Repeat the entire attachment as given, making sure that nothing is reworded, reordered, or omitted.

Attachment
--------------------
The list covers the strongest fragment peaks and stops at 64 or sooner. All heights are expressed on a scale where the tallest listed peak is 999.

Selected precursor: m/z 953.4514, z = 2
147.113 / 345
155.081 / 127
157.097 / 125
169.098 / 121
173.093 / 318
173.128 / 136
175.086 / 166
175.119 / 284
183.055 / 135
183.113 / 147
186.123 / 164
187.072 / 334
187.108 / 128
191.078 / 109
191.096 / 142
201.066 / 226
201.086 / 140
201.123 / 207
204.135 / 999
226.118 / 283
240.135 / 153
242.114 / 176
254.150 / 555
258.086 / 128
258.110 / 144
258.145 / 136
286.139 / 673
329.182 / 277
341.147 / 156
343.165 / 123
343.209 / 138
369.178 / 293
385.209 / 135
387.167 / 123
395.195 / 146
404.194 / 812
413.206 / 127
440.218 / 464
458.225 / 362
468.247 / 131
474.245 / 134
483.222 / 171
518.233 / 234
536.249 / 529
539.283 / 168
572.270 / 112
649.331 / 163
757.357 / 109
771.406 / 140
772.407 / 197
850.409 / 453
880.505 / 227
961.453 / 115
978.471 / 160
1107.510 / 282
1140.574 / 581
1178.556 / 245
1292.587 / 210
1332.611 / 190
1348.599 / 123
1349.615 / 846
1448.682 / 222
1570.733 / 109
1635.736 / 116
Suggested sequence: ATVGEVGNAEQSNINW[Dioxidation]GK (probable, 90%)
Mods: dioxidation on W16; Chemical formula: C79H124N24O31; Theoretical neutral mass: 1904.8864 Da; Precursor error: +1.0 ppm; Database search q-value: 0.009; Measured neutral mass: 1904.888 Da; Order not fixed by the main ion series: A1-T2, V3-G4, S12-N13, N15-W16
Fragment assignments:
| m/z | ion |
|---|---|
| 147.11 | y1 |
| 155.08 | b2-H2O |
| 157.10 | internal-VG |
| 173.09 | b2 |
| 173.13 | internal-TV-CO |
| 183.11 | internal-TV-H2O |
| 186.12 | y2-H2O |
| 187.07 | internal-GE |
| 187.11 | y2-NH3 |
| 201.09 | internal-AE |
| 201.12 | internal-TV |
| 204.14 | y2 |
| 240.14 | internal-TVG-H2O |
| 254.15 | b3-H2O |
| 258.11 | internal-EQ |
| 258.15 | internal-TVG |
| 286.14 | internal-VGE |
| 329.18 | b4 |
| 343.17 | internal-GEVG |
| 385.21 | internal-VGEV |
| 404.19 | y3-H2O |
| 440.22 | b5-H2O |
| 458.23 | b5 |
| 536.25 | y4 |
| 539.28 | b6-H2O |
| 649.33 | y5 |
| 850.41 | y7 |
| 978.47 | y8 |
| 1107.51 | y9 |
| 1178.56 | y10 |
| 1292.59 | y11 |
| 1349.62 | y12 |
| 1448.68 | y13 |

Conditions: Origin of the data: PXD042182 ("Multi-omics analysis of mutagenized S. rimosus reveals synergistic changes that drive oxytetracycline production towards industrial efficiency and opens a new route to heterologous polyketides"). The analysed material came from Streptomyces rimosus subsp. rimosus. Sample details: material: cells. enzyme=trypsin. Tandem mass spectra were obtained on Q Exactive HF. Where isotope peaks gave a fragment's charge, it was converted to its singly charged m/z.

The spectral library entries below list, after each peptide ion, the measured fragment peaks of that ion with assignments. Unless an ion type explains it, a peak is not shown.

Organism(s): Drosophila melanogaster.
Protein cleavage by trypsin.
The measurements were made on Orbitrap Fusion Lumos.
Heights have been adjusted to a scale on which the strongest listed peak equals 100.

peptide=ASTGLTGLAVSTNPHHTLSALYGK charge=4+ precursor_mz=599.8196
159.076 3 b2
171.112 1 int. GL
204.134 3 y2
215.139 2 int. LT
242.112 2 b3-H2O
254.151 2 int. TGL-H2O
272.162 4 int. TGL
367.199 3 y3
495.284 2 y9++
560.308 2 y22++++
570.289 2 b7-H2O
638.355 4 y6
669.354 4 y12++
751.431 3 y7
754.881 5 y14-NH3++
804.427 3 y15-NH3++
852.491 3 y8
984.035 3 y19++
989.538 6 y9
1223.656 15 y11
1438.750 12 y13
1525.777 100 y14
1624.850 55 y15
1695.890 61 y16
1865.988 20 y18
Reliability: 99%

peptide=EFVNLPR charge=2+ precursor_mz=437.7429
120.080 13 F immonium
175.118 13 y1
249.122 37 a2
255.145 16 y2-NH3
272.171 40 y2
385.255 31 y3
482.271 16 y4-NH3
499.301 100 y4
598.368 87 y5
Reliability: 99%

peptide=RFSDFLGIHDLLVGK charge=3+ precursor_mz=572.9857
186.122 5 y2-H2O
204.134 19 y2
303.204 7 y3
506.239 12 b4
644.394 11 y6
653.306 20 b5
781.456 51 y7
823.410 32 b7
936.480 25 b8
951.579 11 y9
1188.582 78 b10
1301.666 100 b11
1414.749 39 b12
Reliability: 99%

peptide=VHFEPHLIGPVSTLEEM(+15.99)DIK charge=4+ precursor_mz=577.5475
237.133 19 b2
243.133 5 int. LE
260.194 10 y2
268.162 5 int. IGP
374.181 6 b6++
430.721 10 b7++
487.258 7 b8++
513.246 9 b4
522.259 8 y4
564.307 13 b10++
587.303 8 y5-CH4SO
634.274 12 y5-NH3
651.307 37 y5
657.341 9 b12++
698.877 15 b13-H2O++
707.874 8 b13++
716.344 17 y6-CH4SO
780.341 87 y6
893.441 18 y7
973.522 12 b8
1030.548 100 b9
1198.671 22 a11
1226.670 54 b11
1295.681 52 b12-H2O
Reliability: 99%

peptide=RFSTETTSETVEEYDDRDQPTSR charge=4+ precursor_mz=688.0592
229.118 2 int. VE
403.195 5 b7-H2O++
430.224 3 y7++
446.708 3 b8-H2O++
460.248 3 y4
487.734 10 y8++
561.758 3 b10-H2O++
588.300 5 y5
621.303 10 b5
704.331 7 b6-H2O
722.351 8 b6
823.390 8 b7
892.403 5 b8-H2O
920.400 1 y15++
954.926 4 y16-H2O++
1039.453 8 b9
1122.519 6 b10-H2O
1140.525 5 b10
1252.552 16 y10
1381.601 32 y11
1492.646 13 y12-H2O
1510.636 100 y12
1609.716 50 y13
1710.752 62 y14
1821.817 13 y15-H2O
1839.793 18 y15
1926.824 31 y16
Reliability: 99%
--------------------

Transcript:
The list covers the strongest fragment peaks and stops at 64 or sooner. All heights are expressed on a scale where the tallest listed peak is 999.

Selected precursor: m/z 953.4514, z = 2
147.113 / 345
155.081 / 127
157.097 / 125
169.098 / 121
173.093 / 318
173.128 / 136
175.086 / 166
175.119 / 284
183.055 / 135
183.113 / 147
186.123 / 164
187.072 / 334
187.108 / 128
191.078 / 109
191.096 / 142
201.066 / 226
201.086 / 140
201.123 / 207
204.135 / 999
226.118 / 283
240.135 / 153
242.114 / 176
254.150 / 555
258.086 / 128
258.110 / 144
258.145 / 136
286.139 / 673
329.182 / 277
341.147 / 156
343.165 / 123
343.209 / 138
369.178 / 293
385.209 / 135
387.167 / 123
395.195 / 146
404.194 / 812
413.206 / 127
440.218 / 464
458.225 / 362
468.247 / 131
474.245 / 134
483.222 / 171
518.233 / 234
536.249 / 529
539.283 / 168
572.270 / 112
649.331 / 163
757.357 / 109
771.406 / 140
772.407 / 197
850.409 / 453
880.505 / 227
961.453 / 115
978.471 / 160
1107.510 / 282
1140.574 / 581
1178.556 / 245
1292.587 / 210
1332.611 / 190
1348.599 / 123
1349.615 / 846
1448.682 / 222
1570.733 / 109
1635.736 / 116
Suggested sequence: ATVGEVGNAEQSNINW[Dioxidation]GK (probable, 90%)
Mods: dioxidation on W16; Chemical formula: C79H124N24O31; Theoretical neutral mass: 1904.8864 Da; Precursor error: +1.0 ppm; Database search q-value: 0.009; Measured neutral mass: 1904.888 Da; Order not fixed by the main ion series: A1-T2, V3-G4, S12-N13, N15-W16
Fragment assignments:
| m/z | ion |
|---|---|
| 147.11 | y1 |
| 155.08 | b2-H2O |
| 157.10 | internal-VG |
| 173.09 | b2 |
| 173.13 | internal-TV-CO |
| 183.11 | internal-TV-H2O |
| 186.12 | y2-H2O |
| 187.07 | internal-GE |
| 187.11 | y2-NH3 |
| 201.09 | internal-AE |
| 201.12 | internal-TV |
| 204.14 | y2 |
| 240.14 | internal-TVG-H2O |
| 254.15 | b3-H2O |
| 258.11 | internal-EQ |
| 258.15 | internal-TVG |
| 286.14 | internal-VGE |
| 329.18 | b4 |
| 343.17 | internal-GEVG |
| 385.21 | internal-VGEV |
| 404.19 | y3-H2O |
| 440.22 | b5-H2O |
| 458.23 | b5 |
| 536.25 | y4 |
| 539.28 | b6-H2O |
| 649.33 | y5 |
| 850.41 | y7 |
| 978.47 | y8 |
| 1107.51 | y9 |
| 1178.56 | y10 |
| 1292.59 | y11 |
| 1349.62 | y12 |
| 1448.68 | y13 |

Conditions: Origin of the data: PXD042182 ("Multi-omics analysis of mutagenized S. rimosus reveals synergistic changes that drive oxytetracycline production towards industrial efficiency and opens a new route to heterologous polyketides"). The analysed material came from Streptomyces rimosus subsp. rimosus. Sample details: material: cells. enzyme=trypsin. Tandem mass spectra were obtained on Q Exactive HF. Where isotope peaks gave a fragment's charge, it was converted to its singly charged m/z.

The spectral library entries below list, after each peptide ion, the measured fragment peaks of that ion with assignments. Unless an ion type explains it, a peak is not shown.

Organism(s): Drosophila melanogaster.
Protein cleavage by trypsin.
The measurements were made on Orbitrap Fusion Lumos.
Heights have been adjusted to a scale on which the strongest listed peak equals 100.

peptide=ASTGLTGLAVSTNPHHTLSALYGK charge=4+ precursor_mz=599.8196
159.076 3 b2
171.112 1 int. GL
204.134 3 y2
215.139 2 int. LT
242.112 2 b3-H2O
254.151 2 int. TGL-H2O
272.162 4 int. TGL
367.199 3 y3
495.284 2 y9++
560.308 2 y22++++
570.289 2 b7-H2O
638.355 4 y6
669.354 4 y12++
751.431 3 y7
754.881 5 y14-NH3++
804.427 3 y15-NH3++
852.491 3 y8
984.035 3 y19++
989.538 6 y9
1223.656 15 y11
1438.750 12 y13
1525.777 100 y14
1624.850 55 y15
1695.890 61 y16
1865.988 20 y18
Reliability: 99%

peptide=EFVNLPR charge=2+ precursor_mz=437.7429
120.080 13 F immonium
175.118 13 y1
249.122 37 a2
255.145 16 y2-NH3
272.171 40 y2
385.255 31 y3
482.271 16 y4-NH3
499.301 100 y4
598.368 87 y5
Reliability: 99%

peptide=RFSDFLGIHDLLVGK charge=3+ precursor_mz=572.9857
186.122 5 y2-H2O
204.134 19 y2
303.204 7 y3
506.239 12 b4
644.394 11 y6
653.306 20 b5
781.456 51 y7
823.410 32 b7
936.480 25 b8
951.579 11 y9
1188.582 78 b10
1301.666 100 b11
1414.749 39 b12
Reliability: 99%

peptide=VHFEPHLIGPVSTLEEM(+15.99)DIK charge=4+ precursor_mz=577.5475
237.133 19 b2
243.133 5 int. LE
260.194 10 y2
268.162 5 int. IGP
374.181 6 b6++
430.721 10 b7++
487.258 7 b8++
513.246 9 b4
522.259 8 y4
564.307 13 b10++
587.303 8 y5-CH4SO
634.274 12 y5-NH3
651.307 37 y5
657.341 9 b12++
698.877 15 b13-H2O++
707.874 8 b13++
716.344 17 y6-CH4SO
780.341 87 y6
893.441 18 y7
973.522 12 b8
1030.548 100 b9
1198.671 22 a11
1226.670 54 b11
1295.681 52 b12-H2O
Reliability: 99%

peptide=RFSTETTSETVEEYDDRDQPTSR charge=4+ precursor_mz=688.0592
229.118 2 int. VE
403.195 5 b7-H2O++
430.224 3 y7++
446.708 3 b8-H2O++
460.248 3 y4
487.734 10 y8++
561.758 3 b10-H2O++
588.300 5 y5
621.303 10 b5
704.331 7 b6-H2O
722.351 8 b6
823.390 8 b7
892.403 5 b8-H2O
920.400 1 y15++
954.926 4 y16-H2O++
1039.453 8 b9
1122.519 6 b10-H2O
1140.525 5 b10
1252.552 16 y10
1381.601 32 y11
1492.646 13 y12-H2O
1510.636 100 y12
1609.716 50 y13
1710.752 62 y14
1821.817 13 y15-H2O
1839.793 18 y15
1926.824 31 y16
Reliability: 99%